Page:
GBA Logo horizontal Facebook LinkedIn Email Pinterest Twitter X Instagram YouTube Icon Navigation Search Icon Main Search Icon Video Play Icon Plus Icon Minus Icon Picture icon Hamburger Icon Close Icon Sorted

Community and Q&A

HRV for fumes

ranson | Posted in Mechanicals on

I saw a suggestion elsewhere which seemed to make a little sense, and I wanted to run it by folks more knowledgeable about HRVs. The idea is to use an HRV to vent solder fumes to the outdoors.

I work with solder, which produces some fairly nasty fumes. Contrary to popular belief, the issue is not lead, but the smoke from the flux. The standard solution is a filter with an intake right next to your iron. Home solderers often use chintzy filters that amount to a computer fan and a flimsy charcoal filter. They do little better than diluting the smoke before you breath it. More expensive units are like miniature vacuums with a HEPA filter and a heavy load of activated carbon. They’re quite effective, but the filters are extraordinarily expensive, and they draw up to 100W at full speed.

A super small HRV seems to make some sense. You get the fumes out of your workspace, and you don’t waste a ton of energy doing it. My two concerns are the long term effect of small quantities of mildly corrosive fumes on the core, and upfront cost.

I was also thinking that an exhaust fan, like in a bathroom, might be a better solution. It might be on for longer periods than a bathroom fan, but the air flow can be lower, since it will be ducted directly to the fume source. So, the energy penalty for running it might not be terrible.

I don’t have any specific question, but I’m curious about your thoughts?


Rochester, Zone 5

GBA Prime

Join the leading community of building science experts

Become a GBA Prime member and get instant access to the latest developments in green building, research, and reports from the field.


  1. user-2310254 | | #1

    I don't think the HRV will move enough air to ventilate the space (even in boost mode). I've seen some DIY hood arrangements online that look promising but haven't tried them myself. Working outdoors with a fan is usually how I handle more involved soldering sessions. That probably isn't an option for part of the year in zone 5.

  2. GBA Editor
    Martin Holladay | | #2

    The two simplest solutions are either a kitchen range hood or an inline bathroom exhaust fan.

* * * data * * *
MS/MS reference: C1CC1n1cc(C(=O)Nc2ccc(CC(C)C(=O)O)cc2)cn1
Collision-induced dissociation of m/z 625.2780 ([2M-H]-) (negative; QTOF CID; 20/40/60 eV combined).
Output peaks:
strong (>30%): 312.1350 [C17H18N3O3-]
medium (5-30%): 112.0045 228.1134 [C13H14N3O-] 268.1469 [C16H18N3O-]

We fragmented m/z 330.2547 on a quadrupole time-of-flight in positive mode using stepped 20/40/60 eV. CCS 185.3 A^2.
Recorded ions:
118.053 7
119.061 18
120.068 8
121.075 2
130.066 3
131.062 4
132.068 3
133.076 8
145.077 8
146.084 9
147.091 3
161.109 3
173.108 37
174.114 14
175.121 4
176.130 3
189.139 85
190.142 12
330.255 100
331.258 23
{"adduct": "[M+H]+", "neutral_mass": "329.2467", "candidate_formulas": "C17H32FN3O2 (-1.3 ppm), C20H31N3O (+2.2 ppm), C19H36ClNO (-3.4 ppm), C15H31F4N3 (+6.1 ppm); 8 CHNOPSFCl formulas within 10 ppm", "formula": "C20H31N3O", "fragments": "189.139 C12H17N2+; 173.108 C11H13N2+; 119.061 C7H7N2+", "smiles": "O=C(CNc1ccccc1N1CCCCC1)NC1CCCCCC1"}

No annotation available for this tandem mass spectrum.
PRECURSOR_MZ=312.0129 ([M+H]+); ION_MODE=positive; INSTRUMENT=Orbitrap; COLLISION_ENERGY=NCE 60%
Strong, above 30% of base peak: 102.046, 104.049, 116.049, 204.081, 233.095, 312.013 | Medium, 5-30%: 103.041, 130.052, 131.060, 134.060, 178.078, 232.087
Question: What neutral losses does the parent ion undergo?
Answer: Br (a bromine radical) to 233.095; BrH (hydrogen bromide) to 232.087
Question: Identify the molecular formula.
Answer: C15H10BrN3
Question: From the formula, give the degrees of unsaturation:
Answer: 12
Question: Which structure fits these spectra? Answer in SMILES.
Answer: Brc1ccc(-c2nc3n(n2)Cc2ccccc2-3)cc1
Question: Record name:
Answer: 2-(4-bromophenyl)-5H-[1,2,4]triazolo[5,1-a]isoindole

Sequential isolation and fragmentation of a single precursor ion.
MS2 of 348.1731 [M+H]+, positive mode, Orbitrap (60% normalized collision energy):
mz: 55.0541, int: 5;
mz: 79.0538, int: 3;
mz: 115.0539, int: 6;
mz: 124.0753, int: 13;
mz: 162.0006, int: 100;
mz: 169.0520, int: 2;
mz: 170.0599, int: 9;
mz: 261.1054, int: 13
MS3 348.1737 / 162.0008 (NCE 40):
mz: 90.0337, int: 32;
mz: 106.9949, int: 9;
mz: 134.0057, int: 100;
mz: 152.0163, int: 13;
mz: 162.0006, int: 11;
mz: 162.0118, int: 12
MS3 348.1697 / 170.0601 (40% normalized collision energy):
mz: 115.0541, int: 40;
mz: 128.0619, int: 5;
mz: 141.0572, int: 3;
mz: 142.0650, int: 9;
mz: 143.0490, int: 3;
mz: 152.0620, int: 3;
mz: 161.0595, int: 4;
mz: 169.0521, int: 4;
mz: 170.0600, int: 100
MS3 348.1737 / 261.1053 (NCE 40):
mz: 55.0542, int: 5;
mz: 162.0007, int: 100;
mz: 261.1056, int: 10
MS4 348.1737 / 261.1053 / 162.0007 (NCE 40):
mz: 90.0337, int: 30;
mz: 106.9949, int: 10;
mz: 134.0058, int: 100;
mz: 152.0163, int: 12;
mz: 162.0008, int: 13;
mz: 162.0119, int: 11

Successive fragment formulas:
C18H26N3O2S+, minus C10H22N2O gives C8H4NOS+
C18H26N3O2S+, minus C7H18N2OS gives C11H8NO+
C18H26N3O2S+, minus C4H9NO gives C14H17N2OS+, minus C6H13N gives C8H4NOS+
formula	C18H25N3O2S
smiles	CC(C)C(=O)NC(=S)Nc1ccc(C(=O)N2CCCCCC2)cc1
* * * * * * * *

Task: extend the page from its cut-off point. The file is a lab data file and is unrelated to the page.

If you use a kitchen range hood, just install it over your work bench. If you use an inline exhaust fan, you can connect ducts on both ends, and you can position the intake duct near your work area.

  3. SwitchgrassFarmer | | #3

    One thing that would worry me about extensive use of an HRV in our climate, is that they tend to pull a lot of moisture out of the air during the winter. You may end up with more ESD issues than you would like. (ESD=Electrostatic Discharge, for those who have never worn a wrist strap.) I think an ERV might not be so problematic in that area.

    My understanding is that some HRVs defrost using internal air only too, so basically they would recycle fumes back in to your shop during that cycle.

    BTW, my first thought was that there is an excellent surplus electronics store in Rochester. I bet they would have an actual fan designed for soldering station use. Unfortunately I don't see any evidence that they exist any more. (Can't remember the name, it's only been 35 years since I last went there! Seems like it was off Lyell Ave.)

  4. Expert Member
    Dana Dorsett | | #4

    The difference in the amount of moisture "reclaimed" or lost by an ERV compared to HRV in winter is trivial- it's "in the noise", and won't do anything for ESD issues. The only solutions are dialing back the ventilation rate, or actively humidifying the air if it drops below 30%.

  5. ranson | | #5

    We have Surplus Select and eTechSurplus, but I've never had occasion to visit them. We also still have a mom and pop electronics store, which is also kind of amazing.

    Hoods aren't actually a great solution for soldering. Usually your head is hovering directly over the fume source, especially if you're working with tiny components under a microcope. (Today I was soldering parts that were 0.02" x 0.01") A flexible ducted solution that you can put right next to your iron is much better, pulling fumes to the side.

    It sounds like an inline fan is probably a decent way to go. Humidity is just something I have to manage.

  6. user-2310254 | | #6


    I found this fume extractor ( while shopping for solder. It looks like a good solution if you can vent the blower to the outdoors. It may be possible to DIY a similar vent as well.

  7. chrisjri | | #7

    I saw this DIY coraplast HRV years ago if your felling crafty.

Log in or create an account to post an answer.


Recent Questions and Replies

  • |
  • |
  • |
  • |